Chronic kidney disease in children: A report from a tertiary care center over 11 years

J Nephropathol. 2012 Oct;1(3):177-82. doi: 10.5812/nephropathol.8119. Epub 2012 Oct 1.

Abstract

Background: Chronic kidney disease (CKD) is an overwhelming illness in children. Considering the importance of CKD in pediatric age group, in addition to the racial and ethnic differences in prevalence and etiology of CKD, epidemiologic studies are recommended. The majority of the results regarding the incidence of CKD have been achieved from studies on hospitalized children.

Objectives: This study evaluates the incidence and etiology of chronic renal failure (CRF) in children in a tertiary care center in Isfahan, the second large province of Iran.

Patients and methods: A retrospective analysis of medical record data of children less than 19 years old, hospitalized for CKD at St Alzahra hospital, Isfahan, Iran, during the period of November 2001 until December 2011 was made. A total of 268 eligible cases were recruited. Patients were categorized into 5 groups according to glomerular filtration rate (GFR) and KDOQI guideline.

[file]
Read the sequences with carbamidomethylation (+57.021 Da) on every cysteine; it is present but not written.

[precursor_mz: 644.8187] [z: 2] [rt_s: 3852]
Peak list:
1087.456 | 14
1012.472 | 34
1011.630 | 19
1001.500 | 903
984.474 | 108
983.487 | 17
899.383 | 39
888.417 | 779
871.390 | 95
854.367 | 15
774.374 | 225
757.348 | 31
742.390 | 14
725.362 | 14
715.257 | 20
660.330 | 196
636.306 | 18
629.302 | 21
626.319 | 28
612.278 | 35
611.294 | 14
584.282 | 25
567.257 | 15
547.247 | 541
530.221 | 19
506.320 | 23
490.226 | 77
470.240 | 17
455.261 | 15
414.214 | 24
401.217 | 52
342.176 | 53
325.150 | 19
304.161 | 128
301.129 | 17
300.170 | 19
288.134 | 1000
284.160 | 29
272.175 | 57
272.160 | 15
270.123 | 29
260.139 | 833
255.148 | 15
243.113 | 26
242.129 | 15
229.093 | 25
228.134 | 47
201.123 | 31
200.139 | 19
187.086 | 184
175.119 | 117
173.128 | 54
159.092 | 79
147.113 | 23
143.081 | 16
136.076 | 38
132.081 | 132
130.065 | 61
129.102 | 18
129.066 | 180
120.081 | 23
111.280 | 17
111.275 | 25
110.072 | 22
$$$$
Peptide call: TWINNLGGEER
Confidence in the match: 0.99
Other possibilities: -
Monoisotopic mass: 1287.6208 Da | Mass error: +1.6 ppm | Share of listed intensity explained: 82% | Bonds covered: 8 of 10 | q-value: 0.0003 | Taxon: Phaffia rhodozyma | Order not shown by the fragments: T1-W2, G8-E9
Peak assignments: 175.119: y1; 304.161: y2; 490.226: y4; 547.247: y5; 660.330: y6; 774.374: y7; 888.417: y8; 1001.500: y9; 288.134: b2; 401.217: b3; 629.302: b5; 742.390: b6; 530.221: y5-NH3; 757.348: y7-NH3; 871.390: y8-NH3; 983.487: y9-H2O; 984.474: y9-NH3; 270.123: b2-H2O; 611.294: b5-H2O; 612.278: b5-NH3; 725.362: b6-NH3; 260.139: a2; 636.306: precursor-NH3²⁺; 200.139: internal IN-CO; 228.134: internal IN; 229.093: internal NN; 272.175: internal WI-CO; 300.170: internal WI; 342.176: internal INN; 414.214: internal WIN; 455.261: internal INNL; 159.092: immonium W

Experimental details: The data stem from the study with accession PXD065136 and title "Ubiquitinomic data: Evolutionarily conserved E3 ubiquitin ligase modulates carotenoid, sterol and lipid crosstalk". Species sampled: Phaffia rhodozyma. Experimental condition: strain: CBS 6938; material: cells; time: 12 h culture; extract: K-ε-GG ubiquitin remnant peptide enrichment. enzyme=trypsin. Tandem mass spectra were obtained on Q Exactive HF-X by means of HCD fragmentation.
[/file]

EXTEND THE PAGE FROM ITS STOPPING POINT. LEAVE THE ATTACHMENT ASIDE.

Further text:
Results: Out of 268 patients, 144 patients were male (54%). The mean and median of age was 11.01± 0.39(SD) years and 12.5 years, respectively. Approximately 55% of patients had either systolic and/or diastolic hypertension. The most frequent etiology of CKD was glomerular diseases (34%) followed by reflux nephropathy (16.7%). Most patients (74.8%) had GFR less than 15 ml/min/m², when diagnosed. Anemia was the most prevalent laboratory abnormality (85%). Small-size kidneys were seen in 65.8% of patients. Kidney replacement therapy (either hemo- or peritoneal dialysis) was applied for 72.3% of the patients. The transplantation rate average was 7.2 per million children population. The annual incidences of CKD (mostly advanced stages) were 5.52 per million population (PMP) and 16.8 per million children population, respectively. The all cause of mortality rate was 18.4%. Younger age was the only independent predictor of mortality (p=0.005).

Conclusions: We concluded that glomerular diseases are the leading cause of CKD in our patients. In addition, the annual incidence of CKD is considerably high.

Keywords: Children; Chronic kidney disease; Hypertension; Incidence.